• Climate change will pose two major water management challenges in Europe: increasing water stress mainly in southeastern Europe, and increasing risk of floods throughout most of the continent.

  • Adaptation procedures and risk management practices for the water sector are being developed in some countries and regions (e.g., the Netherlands, the UK and Germany) that recognise the uncertainty of projected hydrological changes.



Reduce the uncertainty using a range of climate projections including a variety of climate models

  • Reduce the uncertainty using a range of climate projections including a variety of climate models

  • Evaluate groundwater recharge

  • Target monitoring, as quantitative as qualitative

  • Create an integrated quantitative risk and vulnerability assessment tool

  • Adaptation options which are robust against a range of future changes



Chloride ion is relatively stable and, usually, it is not affected by chemical reactions during the infiltration process.

  • Chloride ion is relatively stable and, usually, it is not affected by chemical reactions during the infiltration process.

  • The method is based on the following assumption:

  • precipitation and dry-atmospheric deposition are the only sources of chloride in groundwater and in surface-water runoff.

  • Human sources (septic systems, animal sources) and natural sources (evaporite rocks, connate seawater) contribute minimal amounts of chloride to the water.

  • As water percolates downward, the concentration of chloride in soil water increases with depth, but little or no chloride is lost by these processes.

  • At greater depths, where no evapotranspiration occurs, the chloride concentration should be uniform if climate, soil, and other conditions near the surface have been steady for a sufficiently long time.



Climate change could affect ground-water sustainability in several ways, including

  • Climate change could affect ground-water sustainability in several ways, including

    • 1) changes in ground-water recharge resulting from changes in average precipitation and temperature or in the seasonal distribution of precipitation,
    • 2) more severe and longer lasting droughts,
    • 3) changes in evapotranspiration resulting from changes in vegetation, and
    • 4) possible increased demands for ground water as a backup source of water supply.
  • The future climate may therefore have impacts on the hydrological regimes of groundwater storage-discharge dynamics which are difficult to predict.

  • Much more difficult will be the development of adaptation strategies to face such impacts in a world that is used to relay on groundwater a steady-state water resource.

  • As increasing attention is placed on the interactions of ground water with land and surface-water resources:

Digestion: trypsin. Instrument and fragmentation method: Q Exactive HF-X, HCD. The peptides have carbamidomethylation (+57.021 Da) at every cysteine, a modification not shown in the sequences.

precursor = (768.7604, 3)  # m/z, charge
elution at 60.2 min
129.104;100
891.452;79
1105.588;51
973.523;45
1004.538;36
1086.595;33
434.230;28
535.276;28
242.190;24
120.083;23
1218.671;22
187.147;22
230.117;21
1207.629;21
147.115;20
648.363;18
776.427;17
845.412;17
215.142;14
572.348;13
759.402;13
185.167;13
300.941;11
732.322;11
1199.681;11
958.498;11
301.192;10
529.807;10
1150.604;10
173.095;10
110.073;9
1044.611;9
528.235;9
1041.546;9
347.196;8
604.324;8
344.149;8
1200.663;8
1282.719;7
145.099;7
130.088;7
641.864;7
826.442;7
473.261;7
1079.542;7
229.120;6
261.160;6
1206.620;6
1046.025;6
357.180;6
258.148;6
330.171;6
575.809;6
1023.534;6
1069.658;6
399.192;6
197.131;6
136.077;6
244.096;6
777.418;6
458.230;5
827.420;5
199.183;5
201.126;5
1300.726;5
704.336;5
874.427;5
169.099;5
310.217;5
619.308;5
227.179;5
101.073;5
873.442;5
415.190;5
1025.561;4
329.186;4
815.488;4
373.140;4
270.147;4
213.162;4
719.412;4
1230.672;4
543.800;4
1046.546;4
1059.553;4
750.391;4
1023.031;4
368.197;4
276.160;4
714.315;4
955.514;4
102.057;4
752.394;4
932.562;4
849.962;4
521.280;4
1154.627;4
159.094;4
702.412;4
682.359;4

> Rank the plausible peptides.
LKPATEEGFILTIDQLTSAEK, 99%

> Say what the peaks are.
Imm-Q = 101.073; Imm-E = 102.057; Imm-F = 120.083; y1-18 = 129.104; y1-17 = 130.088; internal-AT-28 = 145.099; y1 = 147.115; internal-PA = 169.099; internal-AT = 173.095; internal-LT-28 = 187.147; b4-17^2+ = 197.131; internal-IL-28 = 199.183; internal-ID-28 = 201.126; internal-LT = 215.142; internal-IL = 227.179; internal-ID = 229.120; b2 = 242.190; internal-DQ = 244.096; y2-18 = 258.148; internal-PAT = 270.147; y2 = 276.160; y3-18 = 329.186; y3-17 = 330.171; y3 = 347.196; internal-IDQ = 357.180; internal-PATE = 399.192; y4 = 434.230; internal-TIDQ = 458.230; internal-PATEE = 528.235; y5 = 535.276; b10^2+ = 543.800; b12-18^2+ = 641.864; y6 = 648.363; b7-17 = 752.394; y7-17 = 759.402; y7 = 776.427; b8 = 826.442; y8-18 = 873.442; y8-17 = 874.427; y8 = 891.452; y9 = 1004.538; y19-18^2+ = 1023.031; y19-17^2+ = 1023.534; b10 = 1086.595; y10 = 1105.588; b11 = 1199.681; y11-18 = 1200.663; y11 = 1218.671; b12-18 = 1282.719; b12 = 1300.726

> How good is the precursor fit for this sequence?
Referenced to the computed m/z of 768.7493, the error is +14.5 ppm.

• a) decreased baseflow components;

  • b) increased unsaturated zone capacity.



Large scale:

  • Large scale:

    • improving climate scenarios to be adopted in impact studies (dynamical/statistical downscaling),
    • availability of global hydrological database for groundwater storage
    • monitoring of water fluxes and storage states
    • improving groundwater representation in atmospheric simulation models (GCM/RCM)
    • improving global scale hydrological modelling with realistic parameterization of storage-discharge processes
  • Basin scale:

    • groundwater-surface water interaction in water balance models
    • groundwater-residence-time characterization
    • monitoring groundwater use with indirect measurements
  • Site scale:



The difficulties in monitoring the state of the groundwater results in an increasing perception of these resources as of unlimited availability.

  • The difficulties in monitoring the state of the groundwater results in an increasing perception of these resources as of unlimited availability.

  • Two negative impacts on the effectiveness of groundwater protection strategies:

  • 1.The decision makers to act on the resources without taking into account the needs and concerns of other actors.

  • 2. The strategies to protect the resources not acceptable by the end users (mainly farmers), particularly if the strategies aim to reduce the groundwater withdrawal.

  • A reduction of the effectiveness of groundwater management strategies with negative impacts on the state of the resources.

  • These impacts have to be added to those due to the climate changes..



Innovative research efforts are required to investigate the relationships existing between the three main elements of this topic:

  • Innovative research efforts are required to investigate the relationships existing between the three main elements of this topic:

    • the effect of climate change on the resource
    • the state of the groundwater resources
    • the degree of conflicts between the different actors,
    • the effectiveness of groundwater management strategies.





Do'stlaringiz bilan baham:


Ma'lumotlar bazasi mualliflik huquqi bilan himoyalangan ©fayllar.org 2017
ma'muriyatiga murojaat qiling